Yeah, to do it in this way is obviously even better. It's a dream come true. I mean, I'm still my first year in the series, and all the circuits are new. It's just a great way. I'm really enjoying myself racing here. The team is just getting stronger every weekend. Newman/Haas will definitely not back off. We still have a lot of good races left in front of us.
THE MODERATOR: Now we'll open it up to questions from the media.
Q. Robert, after qualifying, one of your quotes were that you also were struggling with grip. Was there a dramatic improvement with the setup or anything with the car concerning the race?
ROBERT DOORNBOS: Oh, yeah, that's correct. We did try the red tire in qualifying. It's a bit what like Neel said, understeer, oversteer at the same time. We couldn't really produce anything. The laps we got, we only got like five minutes of practice because I was spending most of the time in pit lane fixing the gearbox.
So, yeah, the tires are strong. The black tires were stronger on our car this weekend than the reds. But we did decide this morning with my engineer to go for a bit of a risk, to take off some downforce and go for some good speed on the straight so you can pass people going into the hairpin, which is the best place to pass anybody really. So we gained like four or five miles in a straight line. It's sort of like you have every lap the 'push to pass' on.
Unfortunately this morning after four laps in warmup, I felt the car was quick, we were quickest in warmup, but then the clutch failed. I couldn't really try the limits on full fuel and everything. We still went into the race a bit in the unknown. But then, for sure, after a couple of laps, when I got a new nose, I felt that the car was quick and had a good balance all the way through.
Q. Robert, I don't know if it was a glitch on the monitor, they said you only had two seconds 'push to pass', and on restart Neel had you down the inside. Neel had 20 seconds, you still had two. I wonder how the hell you got past him.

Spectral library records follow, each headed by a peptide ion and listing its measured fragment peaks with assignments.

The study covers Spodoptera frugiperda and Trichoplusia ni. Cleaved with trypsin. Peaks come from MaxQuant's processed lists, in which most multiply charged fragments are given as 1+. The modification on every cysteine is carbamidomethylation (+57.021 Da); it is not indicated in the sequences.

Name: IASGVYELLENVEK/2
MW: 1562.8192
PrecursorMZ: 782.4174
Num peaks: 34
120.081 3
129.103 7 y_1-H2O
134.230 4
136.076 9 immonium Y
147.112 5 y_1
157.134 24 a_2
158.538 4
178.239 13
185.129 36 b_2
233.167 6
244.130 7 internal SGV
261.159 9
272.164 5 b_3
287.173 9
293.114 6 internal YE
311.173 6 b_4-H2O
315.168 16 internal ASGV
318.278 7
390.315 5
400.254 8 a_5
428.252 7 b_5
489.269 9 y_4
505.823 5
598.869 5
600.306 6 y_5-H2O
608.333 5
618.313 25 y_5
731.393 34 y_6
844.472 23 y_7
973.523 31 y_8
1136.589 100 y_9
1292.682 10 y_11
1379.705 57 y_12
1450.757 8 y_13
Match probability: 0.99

ROBERT DOORNBOS: It was like the opposite what happened. The restart I did was very poor, my mistake. Cold tires. I struggled to get good temperature into them. I had a bit of a moment coming out of the last turn. Basically when I looked in my mirror, when I shifted through the gears, I already saw the yellow Red Bull nose in my gearbox. So I thought, Okay, this is not going to work. I learned my lesson about blocking, so I left Neel space into turn one because he did a better restart.
And then the next safety car, he had the red tires, and I could see him really pushing to warm up the rears. He had a moment coming out of the last turn. I was so much quicker, I sort of had to lift as well when I was behind him, not to push him down the straight. And then he moved over to the left and I dived down the inside, then I just pulled away and never looked back in the mirrors.
It's the same restart for both of us. I was the lucky one in the end.
Q. Neel, seemed like a lot of yellow flags. How did all the caution flags affect the race?
NEEL JANI: Well, definitely me and Oriol, I think we had quite a gap to some other guys at some stage. We were fighting each other for fuel saving, playing chicken and egg actually a little bit at some stage.
Through the yellows, I guess -- well, it belongs to Champ Car, so you know the guys always catch up which have problems such as Robert and with some out-of-sequence fuel strategy get back on top. Definitely you can never be sure you win until you're safe of fuel for the last stint because the yellows can always change everything, as you saw also today. And that makes it interesting, I would say.
Unfortunately, like last race in Edmonton where I needed some yellows, they didn't come. This time they came. Maybe next time when I need them, they come.
Q. Robert, at the end of the first lap, the first turn, you had an accident and I guess were last. What were you thinking at that time? Did you ever think you could come from last to first to win?
ROBERT DOORNBOS: Well, no, you never think that. I mean, it's true that in Champ Car anything can happen, and we proved that again today.
When I was 15th or 17th, it doesn't really make a big difference, you're at the back of the grid. We just topped it off with fuel, got a new front wing. I told the engineer, I said, It's great if we can go off the red tire and go on the black ones because then the car is just really quick. It was very easy to pass people and to save fuel. That's the best thing you have to do for strategies.
And then basically when everybody jumped into pit lane, I heard the voice of Michael saying, You have to push 10 laps like it's qualifying. That's a lot of fun for a driver to do because sometimes fuel saving is a bit boring. You tend to fall asleep on the braking points. When he said, Push like it's qualifying, you get a big smile on your face and you just go onto the limits.
I did 10 laps exactly the same. That was, you know, the key in our race. And then some strong pit work, as well. Suddenly, like Neel said, you're up the front. With yellows, when they come at the right time, you just need to capitalize on that.